There’s been speculation that Queen Elizabeth’s state visit to Germany this week will be her last major trip. Palace officials dismiss those rumors as “greatly exaggerated” and point to her visit to Malta later this year – although that is not a state visit.
That she isn’t stepping back will be welcome news for Her Majesty’s government. The UK may not be a superpower anymore but does have a head of state who is widely admired, even revered, around the world – and that’s diplomatic gold. And you’ll see this on display in Germany.
State visits are set up by the British government, which says this one has been in the works for two-and-a-half years.
It also comes at a critical moment in UK-German relations. Prime Minister David Cameron is trying to renegotiate Britain’s relationship with the European Union. In order to do that, he needs the support of his German counterpart, Angela Merkel.
Cameron wants to change the way the EU works before the UK has a referendum on staying in the EU, and for that he will need allies inside the EU – especially Germany and Merkel.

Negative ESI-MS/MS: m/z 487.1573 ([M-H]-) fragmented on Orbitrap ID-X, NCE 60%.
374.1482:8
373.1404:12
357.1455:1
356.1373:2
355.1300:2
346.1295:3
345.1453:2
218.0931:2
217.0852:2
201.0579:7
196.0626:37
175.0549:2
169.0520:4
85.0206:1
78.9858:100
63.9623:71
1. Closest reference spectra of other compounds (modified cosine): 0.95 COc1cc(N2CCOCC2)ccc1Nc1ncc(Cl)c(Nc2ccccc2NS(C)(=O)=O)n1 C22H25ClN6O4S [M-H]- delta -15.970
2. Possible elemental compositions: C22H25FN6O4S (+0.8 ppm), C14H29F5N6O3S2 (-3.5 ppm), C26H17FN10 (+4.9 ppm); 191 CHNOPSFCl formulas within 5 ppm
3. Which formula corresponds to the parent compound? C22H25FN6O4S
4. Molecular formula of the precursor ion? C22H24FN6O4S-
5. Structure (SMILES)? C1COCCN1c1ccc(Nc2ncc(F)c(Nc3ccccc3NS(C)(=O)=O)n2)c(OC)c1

No surprise then that Cameron has taken up an invitation to fly in for a state banquet being held in the Queen’s honor Wednesday, where he will also get face time with Merkel. They will meet in an atmosphere of goodwill and understanding that the Queen excels in creating.
Elizabeth II, 89, has German ancestry, as has her husband, the Duke of Edinburgh, who also speaks the language, and they will be meeting relatives for lunch in Frankfurt on Thursday.
Germany also has a particular fascination with British royalty, which you can see on magazine front covers in Berlin.
So, if the Queen has a relationship with Germany, Britain has one, too, and that’s the message that will come across. It’s a collaborative atmosphere that works in Cameron’s favor.
The Queen stays well away from politics. We have no idea what her views are about the European Union or pretty much any other subject.
In her 63 years on the throne, Elizabeth has rarely expressed a political view in public. It’s one of the reasons she is so respected as a beacon of stability and continuity.
Her host in Germany, President Joachim Gauck, has a high opinion of the Queen, according to British Ambassador to Germany Simon McDonald. He explains: “She is doing a similar job but has done it much longer and is tackling the job with the energy of someone much younger.”
On Friday, she will finish the trip the site of the Bergen-Belsen concentration camp where Anne Frank died, which was the only camp liberated by the British.